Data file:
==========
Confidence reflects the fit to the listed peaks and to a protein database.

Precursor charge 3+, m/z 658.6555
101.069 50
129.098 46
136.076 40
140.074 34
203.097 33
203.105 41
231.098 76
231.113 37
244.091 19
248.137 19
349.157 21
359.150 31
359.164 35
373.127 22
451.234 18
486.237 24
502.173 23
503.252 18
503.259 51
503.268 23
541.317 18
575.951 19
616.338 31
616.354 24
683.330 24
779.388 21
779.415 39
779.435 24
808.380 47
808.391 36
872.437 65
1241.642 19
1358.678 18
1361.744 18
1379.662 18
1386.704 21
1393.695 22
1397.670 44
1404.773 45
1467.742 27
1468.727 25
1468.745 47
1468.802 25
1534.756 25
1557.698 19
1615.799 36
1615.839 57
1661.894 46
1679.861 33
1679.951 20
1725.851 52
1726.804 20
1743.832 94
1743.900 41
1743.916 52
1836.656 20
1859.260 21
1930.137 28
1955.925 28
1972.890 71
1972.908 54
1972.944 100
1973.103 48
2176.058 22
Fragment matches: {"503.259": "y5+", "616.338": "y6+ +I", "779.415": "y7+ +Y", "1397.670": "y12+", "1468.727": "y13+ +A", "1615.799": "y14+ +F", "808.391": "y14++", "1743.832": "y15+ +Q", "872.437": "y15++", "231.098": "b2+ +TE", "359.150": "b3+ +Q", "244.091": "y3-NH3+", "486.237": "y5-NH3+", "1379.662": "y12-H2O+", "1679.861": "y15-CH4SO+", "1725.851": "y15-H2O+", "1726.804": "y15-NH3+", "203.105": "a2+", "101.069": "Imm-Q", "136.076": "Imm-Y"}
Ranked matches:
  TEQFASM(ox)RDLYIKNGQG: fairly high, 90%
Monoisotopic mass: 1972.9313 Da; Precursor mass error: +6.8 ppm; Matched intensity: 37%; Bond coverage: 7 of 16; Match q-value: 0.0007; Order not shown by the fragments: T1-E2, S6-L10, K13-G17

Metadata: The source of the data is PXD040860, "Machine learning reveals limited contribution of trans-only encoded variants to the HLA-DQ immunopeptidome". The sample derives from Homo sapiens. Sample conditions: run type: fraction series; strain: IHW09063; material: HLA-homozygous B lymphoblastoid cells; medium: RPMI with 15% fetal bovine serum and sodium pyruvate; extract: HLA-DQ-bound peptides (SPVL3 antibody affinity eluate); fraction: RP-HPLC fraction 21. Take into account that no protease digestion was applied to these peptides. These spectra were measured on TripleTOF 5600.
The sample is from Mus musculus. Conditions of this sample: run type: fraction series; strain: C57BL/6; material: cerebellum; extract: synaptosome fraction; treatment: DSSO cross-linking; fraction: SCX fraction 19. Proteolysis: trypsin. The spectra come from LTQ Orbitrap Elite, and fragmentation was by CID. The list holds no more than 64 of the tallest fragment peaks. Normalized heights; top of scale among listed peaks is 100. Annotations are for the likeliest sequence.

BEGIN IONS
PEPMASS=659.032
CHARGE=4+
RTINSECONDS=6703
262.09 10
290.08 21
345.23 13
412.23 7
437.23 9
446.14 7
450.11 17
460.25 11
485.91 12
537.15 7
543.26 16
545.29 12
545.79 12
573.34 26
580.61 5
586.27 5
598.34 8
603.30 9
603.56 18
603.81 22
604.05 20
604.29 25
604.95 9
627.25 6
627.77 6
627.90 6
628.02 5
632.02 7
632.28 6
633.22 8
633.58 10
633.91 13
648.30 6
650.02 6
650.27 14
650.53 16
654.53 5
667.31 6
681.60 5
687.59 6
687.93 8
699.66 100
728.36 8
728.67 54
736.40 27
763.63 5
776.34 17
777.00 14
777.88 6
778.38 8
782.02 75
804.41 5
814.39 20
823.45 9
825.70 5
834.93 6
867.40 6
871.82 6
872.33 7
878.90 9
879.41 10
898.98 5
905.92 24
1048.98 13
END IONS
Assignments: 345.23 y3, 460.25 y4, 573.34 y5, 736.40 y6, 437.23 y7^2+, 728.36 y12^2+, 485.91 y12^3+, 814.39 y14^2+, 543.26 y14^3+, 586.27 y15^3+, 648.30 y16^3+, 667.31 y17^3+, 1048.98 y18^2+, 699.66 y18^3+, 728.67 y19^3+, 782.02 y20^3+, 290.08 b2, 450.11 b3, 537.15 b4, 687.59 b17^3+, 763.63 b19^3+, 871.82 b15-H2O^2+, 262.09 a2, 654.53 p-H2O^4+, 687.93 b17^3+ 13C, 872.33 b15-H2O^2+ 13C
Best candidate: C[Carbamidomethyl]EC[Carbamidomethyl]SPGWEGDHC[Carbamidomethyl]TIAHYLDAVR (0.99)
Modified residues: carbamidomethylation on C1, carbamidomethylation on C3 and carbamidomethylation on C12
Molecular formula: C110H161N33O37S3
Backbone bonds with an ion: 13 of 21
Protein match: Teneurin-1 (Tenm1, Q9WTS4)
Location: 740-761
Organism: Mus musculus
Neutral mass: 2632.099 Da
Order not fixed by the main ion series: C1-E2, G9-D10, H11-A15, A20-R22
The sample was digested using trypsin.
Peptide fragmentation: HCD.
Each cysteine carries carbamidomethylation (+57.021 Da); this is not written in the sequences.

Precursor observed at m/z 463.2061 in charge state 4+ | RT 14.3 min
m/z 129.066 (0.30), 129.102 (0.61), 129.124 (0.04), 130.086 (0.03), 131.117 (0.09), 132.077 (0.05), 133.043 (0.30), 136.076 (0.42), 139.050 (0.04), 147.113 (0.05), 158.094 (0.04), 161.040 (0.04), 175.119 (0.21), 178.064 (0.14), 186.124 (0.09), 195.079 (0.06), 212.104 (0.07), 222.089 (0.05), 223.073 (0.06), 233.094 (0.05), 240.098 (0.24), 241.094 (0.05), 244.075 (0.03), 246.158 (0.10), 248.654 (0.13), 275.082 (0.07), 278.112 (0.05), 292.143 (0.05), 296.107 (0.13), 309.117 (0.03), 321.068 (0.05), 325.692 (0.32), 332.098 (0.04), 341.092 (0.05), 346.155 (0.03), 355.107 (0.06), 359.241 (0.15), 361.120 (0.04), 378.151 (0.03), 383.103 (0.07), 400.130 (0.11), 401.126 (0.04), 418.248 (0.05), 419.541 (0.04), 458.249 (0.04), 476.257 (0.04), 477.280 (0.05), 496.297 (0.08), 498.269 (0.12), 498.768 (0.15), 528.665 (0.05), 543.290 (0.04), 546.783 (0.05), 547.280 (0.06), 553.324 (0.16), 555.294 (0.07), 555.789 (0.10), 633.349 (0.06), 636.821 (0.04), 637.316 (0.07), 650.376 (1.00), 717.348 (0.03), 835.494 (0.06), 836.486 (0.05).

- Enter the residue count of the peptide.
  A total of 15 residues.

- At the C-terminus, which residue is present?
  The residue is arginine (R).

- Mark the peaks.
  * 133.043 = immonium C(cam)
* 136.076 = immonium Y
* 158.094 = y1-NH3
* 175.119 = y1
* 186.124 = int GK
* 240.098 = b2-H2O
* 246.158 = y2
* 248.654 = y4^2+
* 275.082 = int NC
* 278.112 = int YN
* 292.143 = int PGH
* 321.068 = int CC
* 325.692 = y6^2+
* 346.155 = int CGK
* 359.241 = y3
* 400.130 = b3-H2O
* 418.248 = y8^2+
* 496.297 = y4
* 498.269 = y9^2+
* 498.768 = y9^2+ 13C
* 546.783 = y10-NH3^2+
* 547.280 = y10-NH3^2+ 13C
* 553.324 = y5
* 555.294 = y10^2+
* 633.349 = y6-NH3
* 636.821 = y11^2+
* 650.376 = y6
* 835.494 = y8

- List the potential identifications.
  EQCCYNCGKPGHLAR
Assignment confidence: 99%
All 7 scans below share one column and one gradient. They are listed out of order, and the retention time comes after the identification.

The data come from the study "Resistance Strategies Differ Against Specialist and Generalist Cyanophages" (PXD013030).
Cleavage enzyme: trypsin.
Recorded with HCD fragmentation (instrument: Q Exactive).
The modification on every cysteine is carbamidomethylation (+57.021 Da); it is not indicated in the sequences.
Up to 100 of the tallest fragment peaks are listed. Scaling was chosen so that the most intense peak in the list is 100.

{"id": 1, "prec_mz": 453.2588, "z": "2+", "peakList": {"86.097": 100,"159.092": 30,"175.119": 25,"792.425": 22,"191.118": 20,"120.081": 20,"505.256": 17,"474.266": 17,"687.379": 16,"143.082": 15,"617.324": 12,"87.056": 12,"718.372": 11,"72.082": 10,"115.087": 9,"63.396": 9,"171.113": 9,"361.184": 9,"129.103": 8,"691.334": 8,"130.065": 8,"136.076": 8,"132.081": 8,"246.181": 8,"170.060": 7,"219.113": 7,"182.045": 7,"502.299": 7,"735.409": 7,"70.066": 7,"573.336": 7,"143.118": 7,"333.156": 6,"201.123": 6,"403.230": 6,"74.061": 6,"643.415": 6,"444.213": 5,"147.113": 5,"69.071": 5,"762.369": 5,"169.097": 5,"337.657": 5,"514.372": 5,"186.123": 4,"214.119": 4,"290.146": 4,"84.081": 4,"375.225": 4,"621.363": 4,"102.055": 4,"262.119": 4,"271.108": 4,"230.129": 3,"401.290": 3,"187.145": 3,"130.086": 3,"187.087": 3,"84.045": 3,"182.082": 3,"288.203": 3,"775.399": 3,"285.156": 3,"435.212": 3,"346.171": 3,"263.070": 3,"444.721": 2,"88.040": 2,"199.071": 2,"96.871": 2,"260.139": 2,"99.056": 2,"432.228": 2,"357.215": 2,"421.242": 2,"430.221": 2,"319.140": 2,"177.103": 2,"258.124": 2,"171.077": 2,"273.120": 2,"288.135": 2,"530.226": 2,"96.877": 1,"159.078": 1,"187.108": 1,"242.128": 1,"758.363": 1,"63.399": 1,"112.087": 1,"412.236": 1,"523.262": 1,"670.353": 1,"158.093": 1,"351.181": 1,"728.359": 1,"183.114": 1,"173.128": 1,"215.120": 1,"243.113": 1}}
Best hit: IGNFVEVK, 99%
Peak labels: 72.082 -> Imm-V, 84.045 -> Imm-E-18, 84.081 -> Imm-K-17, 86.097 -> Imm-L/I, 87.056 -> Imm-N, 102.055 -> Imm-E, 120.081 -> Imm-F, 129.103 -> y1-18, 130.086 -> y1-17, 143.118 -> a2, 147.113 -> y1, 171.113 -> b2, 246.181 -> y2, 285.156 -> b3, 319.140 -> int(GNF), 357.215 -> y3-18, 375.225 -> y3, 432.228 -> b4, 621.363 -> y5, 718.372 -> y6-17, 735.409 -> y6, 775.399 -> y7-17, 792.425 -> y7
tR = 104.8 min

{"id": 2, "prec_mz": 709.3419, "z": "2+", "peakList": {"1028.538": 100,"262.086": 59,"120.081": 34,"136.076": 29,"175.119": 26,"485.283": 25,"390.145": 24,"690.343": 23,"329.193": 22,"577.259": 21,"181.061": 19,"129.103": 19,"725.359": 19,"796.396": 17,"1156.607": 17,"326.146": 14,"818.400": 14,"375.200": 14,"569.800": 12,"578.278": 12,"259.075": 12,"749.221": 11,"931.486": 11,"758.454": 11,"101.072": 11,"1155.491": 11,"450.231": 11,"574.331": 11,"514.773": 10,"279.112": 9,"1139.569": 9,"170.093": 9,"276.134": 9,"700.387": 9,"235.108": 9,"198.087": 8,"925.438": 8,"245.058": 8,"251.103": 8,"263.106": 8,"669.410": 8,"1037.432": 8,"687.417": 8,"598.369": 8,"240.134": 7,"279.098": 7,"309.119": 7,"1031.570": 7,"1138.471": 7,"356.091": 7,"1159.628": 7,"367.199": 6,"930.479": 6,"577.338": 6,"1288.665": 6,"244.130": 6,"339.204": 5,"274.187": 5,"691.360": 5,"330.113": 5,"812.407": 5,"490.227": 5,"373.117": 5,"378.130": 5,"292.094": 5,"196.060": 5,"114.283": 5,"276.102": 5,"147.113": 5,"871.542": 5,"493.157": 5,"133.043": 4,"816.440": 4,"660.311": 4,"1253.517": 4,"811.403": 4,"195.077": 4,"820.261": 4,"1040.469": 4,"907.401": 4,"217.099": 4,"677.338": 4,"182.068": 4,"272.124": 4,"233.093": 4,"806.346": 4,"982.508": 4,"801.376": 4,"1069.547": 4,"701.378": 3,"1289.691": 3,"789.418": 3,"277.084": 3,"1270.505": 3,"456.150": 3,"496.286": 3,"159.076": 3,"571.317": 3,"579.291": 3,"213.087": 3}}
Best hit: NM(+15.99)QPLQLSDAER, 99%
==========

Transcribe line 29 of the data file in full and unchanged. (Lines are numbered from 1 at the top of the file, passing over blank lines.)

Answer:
779.415 39